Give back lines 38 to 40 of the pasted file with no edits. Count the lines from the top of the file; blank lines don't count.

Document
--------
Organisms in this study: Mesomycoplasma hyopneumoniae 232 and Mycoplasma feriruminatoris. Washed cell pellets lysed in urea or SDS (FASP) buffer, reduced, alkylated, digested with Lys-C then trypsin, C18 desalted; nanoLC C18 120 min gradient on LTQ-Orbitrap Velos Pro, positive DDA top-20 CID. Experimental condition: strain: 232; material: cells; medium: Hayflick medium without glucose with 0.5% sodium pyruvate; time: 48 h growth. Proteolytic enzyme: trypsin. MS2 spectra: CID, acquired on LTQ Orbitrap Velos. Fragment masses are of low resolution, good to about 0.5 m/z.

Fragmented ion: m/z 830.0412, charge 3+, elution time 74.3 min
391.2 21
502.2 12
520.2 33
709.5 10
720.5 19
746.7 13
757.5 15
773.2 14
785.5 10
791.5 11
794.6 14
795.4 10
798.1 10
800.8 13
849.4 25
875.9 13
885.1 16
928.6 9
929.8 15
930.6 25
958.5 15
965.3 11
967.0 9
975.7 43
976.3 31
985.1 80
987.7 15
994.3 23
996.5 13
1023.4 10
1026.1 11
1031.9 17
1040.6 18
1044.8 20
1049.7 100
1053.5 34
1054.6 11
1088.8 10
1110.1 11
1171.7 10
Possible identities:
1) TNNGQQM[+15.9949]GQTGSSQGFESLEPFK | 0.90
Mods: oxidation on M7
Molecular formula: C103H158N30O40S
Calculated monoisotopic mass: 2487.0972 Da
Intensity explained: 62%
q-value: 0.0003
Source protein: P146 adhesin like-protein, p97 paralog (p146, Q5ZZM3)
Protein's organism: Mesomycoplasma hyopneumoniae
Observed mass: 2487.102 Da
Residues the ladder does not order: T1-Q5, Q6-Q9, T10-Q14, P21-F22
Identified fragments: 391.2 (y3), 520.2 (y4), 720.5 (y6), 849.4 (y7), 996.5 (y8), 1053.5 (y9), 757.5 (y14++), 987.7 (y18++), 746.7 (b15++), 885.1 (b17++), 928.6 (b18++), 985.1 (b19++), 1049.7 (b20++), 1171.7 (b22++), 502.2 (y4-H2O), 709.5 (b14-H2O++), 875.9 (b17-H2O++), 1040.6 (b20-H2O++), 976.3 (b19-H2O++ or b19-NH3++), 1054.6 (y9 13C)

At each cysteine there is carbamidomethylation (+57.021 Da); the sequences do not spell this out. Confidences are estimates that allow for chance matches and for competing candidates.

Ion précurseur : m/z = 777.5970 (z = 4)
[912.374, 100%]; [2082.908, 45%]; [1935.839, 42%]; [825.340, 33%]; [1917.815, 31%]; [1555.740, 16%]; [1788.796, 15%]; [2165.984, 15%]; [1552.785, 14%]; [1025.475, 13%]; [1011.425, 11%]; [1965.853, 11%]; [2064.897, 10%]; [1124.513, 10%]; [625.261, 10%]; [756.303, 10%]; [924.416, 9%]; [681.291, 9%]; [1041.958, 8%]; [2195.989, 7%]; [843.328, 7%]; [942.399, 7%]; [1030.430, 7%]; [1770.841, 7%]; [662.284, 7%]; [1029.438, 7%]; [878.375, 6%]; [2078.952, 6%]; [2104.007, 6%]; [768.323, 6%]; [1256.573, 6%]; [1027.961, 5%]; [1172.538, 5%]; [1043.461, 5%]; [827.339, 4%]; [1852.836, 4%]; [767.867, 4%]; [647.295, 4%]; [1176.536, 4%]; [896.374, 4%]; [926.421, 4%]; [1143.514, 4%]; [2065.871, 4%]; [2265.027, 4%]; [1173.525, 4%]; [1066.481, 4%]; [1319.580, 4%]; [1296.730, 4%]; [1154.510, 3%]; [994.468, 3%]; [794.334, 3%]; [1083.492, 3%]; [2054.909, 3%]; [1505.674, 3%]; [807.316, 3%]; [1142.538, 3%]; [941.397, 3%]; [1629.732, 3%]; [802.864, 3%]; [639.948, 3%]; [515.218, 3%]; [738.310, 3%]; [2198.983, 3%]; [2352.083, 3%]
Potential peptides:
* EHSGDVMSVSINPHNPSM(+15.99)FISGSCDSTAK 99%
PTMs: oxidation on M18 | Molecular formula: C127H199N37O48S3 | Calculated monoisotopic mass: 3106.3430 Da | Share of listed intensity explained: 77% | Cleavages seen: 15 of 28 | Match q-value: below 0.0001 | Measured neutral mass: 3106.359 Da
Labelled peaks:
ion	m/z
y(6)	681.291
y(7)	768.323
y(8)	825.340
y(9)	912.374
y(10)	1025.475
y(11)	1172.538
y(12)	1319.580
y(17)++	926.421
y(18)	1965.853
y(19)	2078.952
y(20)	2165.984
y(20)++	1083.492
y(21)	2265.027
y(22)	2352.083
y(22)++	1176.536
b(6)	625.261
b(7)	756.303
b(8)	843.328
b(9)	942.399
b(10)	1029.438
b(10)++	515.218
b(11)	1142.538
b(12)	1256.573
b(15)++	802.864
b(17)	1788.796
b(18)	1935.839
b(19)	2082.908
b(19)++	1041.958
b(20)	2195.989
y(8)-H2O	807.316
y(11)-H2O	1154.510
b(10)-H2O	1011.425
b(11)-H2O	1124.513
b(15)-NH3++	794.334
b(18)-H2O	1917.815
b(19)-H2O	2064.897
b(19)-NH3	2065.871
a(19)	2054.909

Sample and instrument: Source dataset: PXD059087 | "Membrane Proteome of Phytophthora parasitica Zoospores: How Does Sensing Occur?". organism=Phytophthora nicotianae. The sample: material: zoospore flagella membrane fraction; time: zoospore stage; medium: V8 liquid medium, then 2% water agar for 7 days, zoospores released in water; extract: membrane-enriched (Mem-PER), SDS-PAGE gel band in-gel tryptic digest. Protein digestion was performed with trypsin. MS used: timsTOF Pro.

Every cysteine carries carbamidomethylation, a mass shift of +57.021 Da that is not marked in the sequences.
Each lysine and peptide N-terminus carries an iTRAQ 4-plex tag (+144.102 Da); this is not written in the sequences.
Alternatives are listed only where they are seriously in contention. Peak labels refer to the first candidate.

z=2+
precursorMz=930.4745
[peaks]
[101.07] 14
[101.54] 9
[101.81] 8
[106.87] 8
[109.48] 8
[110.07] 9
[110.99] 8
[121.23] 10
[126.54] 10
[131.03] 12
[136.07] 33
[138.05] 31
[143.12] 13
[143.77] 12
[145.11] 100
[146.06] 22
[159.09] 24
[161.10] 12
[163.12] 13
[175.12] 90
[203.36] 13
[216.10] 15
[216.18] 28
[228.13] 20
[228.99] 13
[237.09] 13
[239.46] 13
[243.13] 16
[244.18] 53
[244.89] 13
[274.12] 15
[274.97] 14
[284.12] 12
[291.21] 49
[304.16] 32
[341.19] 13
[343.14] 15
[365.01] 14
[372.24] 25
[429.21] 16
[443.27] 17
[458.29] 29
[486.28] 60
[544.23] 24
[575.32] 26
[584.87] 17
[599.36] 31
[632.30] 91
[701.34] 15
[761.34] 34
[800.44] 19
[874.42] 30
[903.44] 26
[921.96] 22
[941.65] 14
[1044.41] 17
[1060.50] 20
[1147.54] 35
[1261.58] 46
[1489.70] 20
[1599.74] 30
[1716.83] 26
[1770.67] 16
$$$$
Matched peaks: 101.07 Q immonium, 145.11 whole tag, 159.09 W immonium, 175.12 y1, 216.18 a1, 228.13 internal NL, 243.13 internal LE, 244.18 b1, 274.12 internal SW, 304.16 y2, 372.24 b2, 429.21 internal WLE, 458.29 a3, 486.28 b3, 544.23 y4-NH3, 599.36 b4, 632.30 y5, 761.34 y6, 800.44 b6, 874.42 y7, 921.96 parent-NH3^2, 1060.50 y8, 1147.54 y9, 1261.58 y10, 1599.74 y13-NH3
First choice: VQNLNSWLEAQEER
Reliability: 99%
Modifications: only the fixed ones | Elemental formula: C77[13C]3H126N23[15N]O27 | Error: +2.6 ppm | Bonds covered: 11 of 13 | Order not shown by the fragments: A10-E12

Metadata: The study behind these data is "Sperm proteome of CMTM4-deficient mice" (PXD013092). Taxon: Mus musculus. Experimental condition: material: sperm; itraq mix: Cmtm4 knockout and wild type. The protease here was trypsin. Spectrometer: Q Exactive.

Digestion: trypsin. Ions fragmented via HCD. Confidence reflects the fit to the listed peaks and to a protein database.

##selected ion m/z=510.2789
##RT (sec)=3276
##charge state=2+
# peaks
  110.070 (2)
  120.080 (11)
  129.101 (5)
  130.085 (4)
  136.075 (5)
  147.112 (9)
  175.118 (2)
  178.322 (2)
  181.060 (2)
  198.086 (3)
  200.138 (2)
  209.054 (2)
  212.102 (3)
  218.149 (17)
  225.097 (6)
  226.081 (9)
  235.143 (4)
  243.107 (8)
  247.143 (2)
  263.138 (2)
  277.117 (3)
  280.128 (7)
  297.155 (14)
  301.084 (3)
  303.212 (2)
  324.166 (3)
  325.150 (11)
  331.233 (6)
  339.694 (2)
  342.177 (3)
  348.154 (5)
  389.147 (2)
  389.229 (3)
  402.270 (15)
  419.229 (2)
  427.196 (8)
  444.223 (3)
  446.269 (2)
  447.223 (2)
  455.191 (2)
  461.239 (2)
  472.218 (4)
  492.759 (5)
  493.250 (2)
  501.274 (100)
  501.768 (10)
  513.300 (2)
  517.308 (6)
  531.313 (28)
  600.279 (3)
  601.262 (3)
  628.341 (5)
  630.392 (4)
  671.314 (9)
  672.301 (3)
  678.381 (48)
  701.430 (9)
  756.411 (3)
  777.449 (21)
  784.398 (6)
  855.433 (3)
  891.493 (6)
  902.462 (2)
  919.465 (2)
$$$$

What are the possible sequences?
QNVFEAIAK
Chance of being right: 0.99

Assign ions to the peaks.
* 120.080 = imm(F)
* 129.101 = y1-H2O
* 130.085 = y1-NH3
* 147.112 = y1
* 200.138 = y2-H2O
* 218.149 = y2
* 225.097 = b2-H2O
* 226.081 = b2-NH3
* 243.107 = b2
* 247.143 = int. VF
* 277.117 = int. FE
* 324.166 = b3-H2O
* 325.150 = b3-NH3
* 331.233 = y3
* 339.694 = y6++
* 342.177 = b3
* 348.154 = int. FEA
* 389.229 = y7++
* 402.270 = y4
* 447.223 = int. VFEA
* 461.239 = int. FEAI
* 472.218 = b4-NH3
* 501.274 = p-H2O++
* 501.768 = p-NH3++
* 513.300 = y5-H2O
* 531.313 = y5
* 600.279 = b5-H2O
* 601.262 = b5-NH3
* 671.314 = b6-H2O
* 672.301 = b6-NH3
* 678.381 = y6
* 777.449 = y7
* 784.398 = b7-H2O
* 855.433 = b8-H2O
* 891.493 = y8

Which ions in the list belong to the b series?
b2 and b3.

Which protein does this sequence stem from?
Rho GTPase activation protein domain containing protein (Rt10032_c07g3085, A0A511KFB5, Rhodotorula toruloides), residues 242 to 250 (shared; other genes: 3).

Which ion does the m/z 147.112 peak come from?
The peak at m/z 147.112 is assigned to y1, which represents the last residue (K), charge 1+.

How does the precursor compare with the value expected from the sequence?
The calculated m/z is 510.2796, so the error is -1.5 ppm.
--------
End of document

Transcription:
1053.5 34
1054.6 11
1088.8 10